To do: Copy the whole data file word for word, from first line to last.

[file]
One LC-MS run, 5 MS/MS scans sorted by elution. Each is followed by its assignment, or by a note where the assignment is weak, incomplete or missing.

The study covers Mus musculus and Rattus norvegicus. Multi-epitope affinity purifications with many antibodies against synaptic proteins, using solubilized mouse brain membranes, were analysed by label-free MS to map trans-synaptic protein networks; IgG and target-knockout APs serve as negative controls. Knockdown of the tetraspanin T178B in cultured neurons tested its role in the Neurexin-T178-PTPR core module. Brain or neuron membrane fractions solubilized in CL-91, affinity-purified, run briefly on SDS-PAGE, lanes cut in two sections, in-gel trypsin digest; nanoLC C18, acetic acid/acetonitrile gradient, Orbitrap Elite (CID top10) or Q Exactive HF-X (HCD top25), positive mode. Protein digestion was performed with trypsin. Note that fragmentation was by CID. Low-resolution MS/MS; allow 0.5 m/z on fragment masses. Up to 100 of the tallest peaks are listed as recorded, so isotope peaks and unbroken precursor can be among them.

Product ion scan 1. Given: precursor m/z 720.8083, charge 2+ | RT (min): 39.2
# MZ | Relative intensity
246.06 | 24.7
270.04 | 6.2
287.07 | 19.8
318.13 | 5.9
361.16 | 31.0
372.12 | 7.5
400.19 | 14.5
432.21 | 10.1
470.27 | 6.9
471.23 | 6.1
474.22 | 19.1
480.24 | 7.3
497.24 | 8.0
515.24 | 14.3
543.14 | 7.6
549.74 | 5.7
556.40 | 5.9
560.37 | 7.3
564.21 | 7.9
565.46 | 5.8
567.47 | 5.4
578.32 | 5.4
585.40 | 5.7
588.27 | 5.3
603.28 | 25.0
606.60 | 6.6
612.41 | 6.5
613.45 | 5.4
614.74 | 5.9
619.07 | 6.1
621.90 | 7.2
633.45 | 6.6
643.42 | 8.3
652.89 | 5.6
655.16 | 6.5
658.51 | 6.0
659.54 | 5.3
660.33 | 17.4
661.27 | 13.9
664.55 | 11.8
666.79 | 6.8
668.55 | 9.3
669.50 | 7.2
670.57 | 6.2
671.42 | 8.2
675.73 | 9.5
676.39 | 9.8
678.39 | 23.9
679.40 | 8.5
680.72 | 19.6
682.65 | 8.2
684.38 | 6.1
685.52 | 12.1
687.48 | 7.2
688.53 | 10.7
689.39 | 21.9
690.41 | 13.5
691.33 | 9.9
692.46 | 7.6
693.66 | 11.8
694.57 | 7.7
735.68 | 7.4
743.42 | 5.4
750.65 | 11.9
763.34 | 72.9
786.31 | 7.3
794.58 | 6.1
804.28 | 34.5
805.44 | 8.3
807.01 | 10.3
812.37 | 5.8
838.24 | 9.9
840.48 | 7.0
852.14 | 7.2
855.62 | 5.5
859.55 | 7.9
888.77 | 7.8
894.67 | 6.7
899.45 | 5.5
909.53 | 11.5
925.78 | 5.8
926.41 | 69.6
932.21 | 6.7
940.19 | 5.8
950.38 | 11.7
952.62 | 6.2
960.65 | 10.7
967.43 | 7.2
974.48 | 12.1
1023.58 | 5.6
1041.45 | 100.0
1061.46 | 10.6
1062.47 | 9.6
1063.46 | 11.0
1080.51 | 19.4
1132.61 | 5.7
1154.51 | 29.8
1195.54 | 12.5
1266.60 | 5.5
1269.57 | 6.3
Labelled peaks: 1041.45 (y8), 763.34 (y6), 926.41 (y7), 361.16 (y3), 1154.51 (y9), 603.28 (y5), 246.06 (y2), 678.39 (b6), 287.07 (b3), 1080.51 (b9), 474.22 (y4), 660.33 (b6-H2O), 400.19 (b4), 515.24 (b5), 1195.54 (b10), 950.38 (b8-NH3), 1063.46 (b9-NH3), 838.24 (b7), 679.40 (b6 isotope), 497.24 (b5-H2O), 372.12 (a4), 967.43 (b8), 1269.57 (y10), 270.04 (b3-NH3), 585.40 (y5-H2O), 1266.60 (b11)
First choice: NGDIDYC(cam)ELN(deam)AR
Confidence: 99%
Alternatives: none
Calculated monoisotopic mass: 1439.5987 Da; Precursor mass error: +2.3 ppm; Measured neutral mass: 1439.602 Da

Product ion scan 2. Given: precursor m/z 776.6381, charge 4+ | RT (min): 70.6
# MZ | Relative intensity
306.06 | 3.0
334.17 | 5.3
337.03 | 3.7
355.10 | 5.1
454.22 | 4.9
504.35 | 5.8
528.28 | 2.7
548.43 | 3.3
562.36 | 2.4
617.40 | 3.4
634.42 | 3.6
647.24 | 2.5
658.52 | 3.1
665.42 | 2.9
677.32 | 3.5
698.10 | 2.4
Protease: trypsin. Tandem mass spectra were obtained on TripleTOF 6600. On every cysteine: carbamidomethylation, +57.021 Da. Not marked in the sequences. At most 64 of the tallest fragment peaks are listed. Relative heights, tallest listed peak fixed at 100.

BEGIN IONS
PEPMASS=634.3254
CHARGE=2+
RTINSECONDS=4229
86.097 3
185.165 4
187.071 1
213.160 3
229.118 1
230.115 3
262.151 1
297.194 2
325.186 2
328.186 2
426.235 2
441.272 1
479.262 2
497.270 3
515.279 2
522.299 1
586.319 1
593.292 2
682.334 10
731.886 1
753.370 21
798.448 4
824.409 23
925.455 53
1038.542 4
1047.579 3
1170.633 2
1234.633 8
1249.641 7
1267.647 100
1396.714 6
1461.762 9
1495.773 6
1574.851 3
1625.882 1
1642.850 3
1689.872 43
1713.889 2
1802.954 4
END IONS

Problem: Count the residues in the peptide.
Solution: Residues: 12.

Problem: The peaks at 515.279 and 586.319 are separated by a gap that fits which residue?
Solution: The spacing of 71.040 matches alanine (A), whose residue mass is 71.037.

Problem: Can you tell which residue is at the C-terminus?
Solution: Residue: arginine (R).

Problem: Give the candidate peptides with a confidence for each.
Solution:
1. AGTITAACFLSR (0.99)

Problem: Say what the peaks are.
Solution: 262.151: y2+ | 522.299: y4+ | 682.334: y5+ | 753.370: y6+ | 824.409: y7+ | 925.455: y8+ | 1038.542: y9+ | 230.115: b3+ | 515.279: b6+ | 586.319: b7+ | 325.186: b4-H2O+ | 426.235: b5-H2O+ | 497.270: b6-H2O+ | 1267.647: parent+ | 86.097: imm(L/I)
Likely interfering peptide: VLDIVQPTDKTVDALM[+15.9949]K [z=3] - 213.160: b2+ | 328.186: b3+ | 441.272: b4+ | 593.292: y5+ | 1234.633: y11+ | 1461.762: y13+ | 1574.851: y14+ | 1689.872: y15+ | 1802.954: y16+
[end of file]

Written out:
One LC-MS run, 5 MS/MS scans sorted by elution. Each is followed by its assignment, or by a note where the assignment is weak, incomplete or missing.

The study covers Mus musculus and Rattus norvegicus. Multi-epitope affinity purifications with many antibodies against synaptic proteins, using solubilized mouse brain membranes, were analysed by label-free MS to map trans-synaptic protein networks; IgG and target-knockout APs serve as negative controls. Knockdown of the tetraspanin T178B in cultured neurons tested its role in the Neurexin-T178-PTPR core module. Brain or neuron membrane fractions solubilized in CL-91, affinity-purified, run briefly on SDS-PAGE, lanes cut in two sections, in-gel trypsin digest; nanoLC C18, acetic acid/acetonitrile gradient, Orbitrap Elite (CID top10) or Q Exactive HF-X (HCD top25), positive mode. Protein digestion was performed with trypsin. Note that fragmentation was by CID. Low-resolution MS/MS; allow 0.5 m/z on fragment masses. Up to 100 of the tallest peaks are listed as recorded, so isotope peaks and unbroken precursor can be among them.

Product ion scan 1. Given: precursor m/z 720.8083, charge 2+ | RT (min): 39.2
# MZ | Relative intensity
246.06 | 24.7
270.04 | 6.2
287.07 | 19.8
318.13 | 5.9
361.16 | 31.0
372.12 | 7.5
400.19 | 14.5
432.21 | 10.1
470.27 | 6.9
471.23 | 6.1
474.22 | 19.1
480.24 | 7.3
497.24 | 8.0
515.24 | 14.3
543.14 | 7.6
549.74 | 5.7
556.40 | 5.9
560.37 | 7.3
564.21 | 7.9
565.46 | 5.8
567.47 | 5.4
578.32 | 5.4
585.40 | 5.7
588.27 | 5.3
603.28 | 25.0
606.60 | 6.6
612.41 | 6.5
613.45 | 5.4
614.74 | 5.9
619.07 | 6.1
621.90 | 7.2
633.45 | 6.6
643.42 | 8.3
652.89 | 5.6
655.16 | 6.5
658.51 | 6.0
659.54 | 5.3
660.33 | 17.4
661.27 | 13.9
664.55 | 11.8
666.79 | 6.8
668.55 | 9.3
669.50 | 7.2
670.57 | 6.2
671.42 | 8.2
675.73 | 9.5
676.39 | 9.8
678.39 | 23.9
679.40 | 8.5
680.72 | 19.6
682.65 | 8.2
684.38 | 6.1
685.52 | 12.1
687.48 | 7.2
688.53 | 10.7
689.39 | 21.9
690.41 | 13.5
691.33 | 9.9
692.46 | 7.6
693.66 | 11.8
694.57 | 7.7
735.68 | 7.4
743.42 | 5.4
750.65 | 11.9
763.34 | 72.9
786.31 | 7.3
794.58 | 6.1
804.28 | 34.5
805.44 | 8.3
807.01 | 10.3
812.37 | 5.8
838.24 | 9.9
840.48 | 7.0
852.14 | 7.2
855.62 | 5.5
859.55 | 7.9
888.77 | 7.8
894.67 | 6.7
899.45 | 5.5
909.53 | 11.5
925.78 | 5.8
926.41 | 69.6
932.21 | 6.7
940.19 | 5.8
950.38 | 11.7
952.62 | 6.2
960.65 | 10.7
967.43 | 7.2
974.48 | 12.1
1023.58 | 5.6
1041.45 | 100.0
1061.46 | 10.6
1062.47 | 9.6
1063.46 | 11.0
1080.51 | 19.4
1132.61 | 5.7
1154.51 | 29.8
1195.54 | 12.5
1266.60 | 5.5
1269.57 | 6.3
Labelled peaks: 1041.45 (y8), 763.34 (y6), 926.41 (y7), 361.16 (y3), 1154.51 (y9), 603.28 (y5), 246.06 (y2), 678.39 (b6), 287.07 (b3), 1080.51 (b9), 474.22 (y4), 660.33 (b6-H2O), 400.19 (b4), 515.24 (b5), 1195.54 (b10), 950.38 (b8-NH3), 1063.46 (b9-NH3), 838.24 (b7), 679.40 (b6 isotope), 497.24 (b5-H2O), 372.12 (a4), 967.43 (b8), 1269.57 (y10), 270.04 (b3-NH3), 585.40 (y5-H2O), 1266.60 (b11)
First choice: NGDIDYC(cam)ELN(deam)AR
Confidence: 99%
Alternatives: none
Calculated monoisotopic mass: 1439.5987 Da; Precursor mass error: +2.3 ppm; Measured neutral mass: 1439.602 Da

Product ion scan 2. Given: precursor m/z 776.6381, charge 4+ | RT (min): 70.6
# MZ | Relative intensity
306.06 | 3.0
334.17 | 5.3
337.03 | 3.7
355.10 | 5.1
454.22 | 4.9
504.35 | 5.8
528.28 | 2.7
548.43 | 3.3
562.36 | 2.4
617.40 | 3.4
634.42 | 3.6
647.24 | 2.5
658.52 | 3.1
665.42 | 2.9
677.32 | 3.5
698.10 | 2.4
Protease: trypsin. Tandem mass spectra were obtained on TripleTOF 6600. On every cysteine: carbamidomethylation, +57.021 Da. Not marked in the sequences. At most 64 of the tallest fragment peaks are listed. Relative heights, tallest listed peak fixed at 100.

BEGIN IONS
PEPMASS=634.3254
CHARGE=2+
RTINSECONDS=4229
86.097 3
185.165 4
187.071 1
213.160 3
229.118 1
230.115 3
262.151 1
297.194 2
325.186 2
328.186 2
426.235 2
441.272 1
479.262 2
497.270 3
515.279 2
522.299 1
586.319 1
593.292 2
682.334 10
731.886 1
753.370 21
798.448 4
824.409 23
925.455 53
1038.542 4
1047.579 3
1170.633 2
1234.633 8
1249.641 7
1267.647 100
1396.714 6
1461.762 9
1495.773 6
1574.851 3
1625.882 1
1642.850 3
1689.872 43
1713.889 2
1802.954 4
END IONS

Problem: Count the residues in the peptide.
Solution: Residues: 12.

Problem: The peaks at 515.279 and 586.319 are separated by a gap that fits which residue?
Solution: The spacing of 71.040 matches alanine (A), whose residue mass is 71.037.

Problem: Can you tell which residue is at the C-terminus?
Solution: Residue: arginine (R).

Problem: Give the candidate peptides with a confidence for each.
Solution:
1. AGTITAACFLSR (0.99)

Problem: Say what the peaks are.
Solution: 262.151: y2+ | 522.299: y4+ | 682.334: y5+ | 753.370: y6+ | 824.409: y7+ | 925.455: y8+ | 1038.542: y9+ | 230.115: b3+ | 515.279: b6+ | 586.319: b7+ | 325.186: b4-H2O+ | 426.235: b5-H2O+ | 497.270: b6-H2O+ | 1267.647: parent+ | 86.097: imm(L/I)
Likely interfering peptide: VLDIVQPTDKTVDALM[+15.9949]K [z=3] - 213.160: b2+ | 328.186: b3+ | 441.272: b4+ | 593.292: y5+ | 1234.633: y11+ | 1461.762: y13+ | 1574.851: y14+ | 1689.872: y15+ | 1802.954: y16+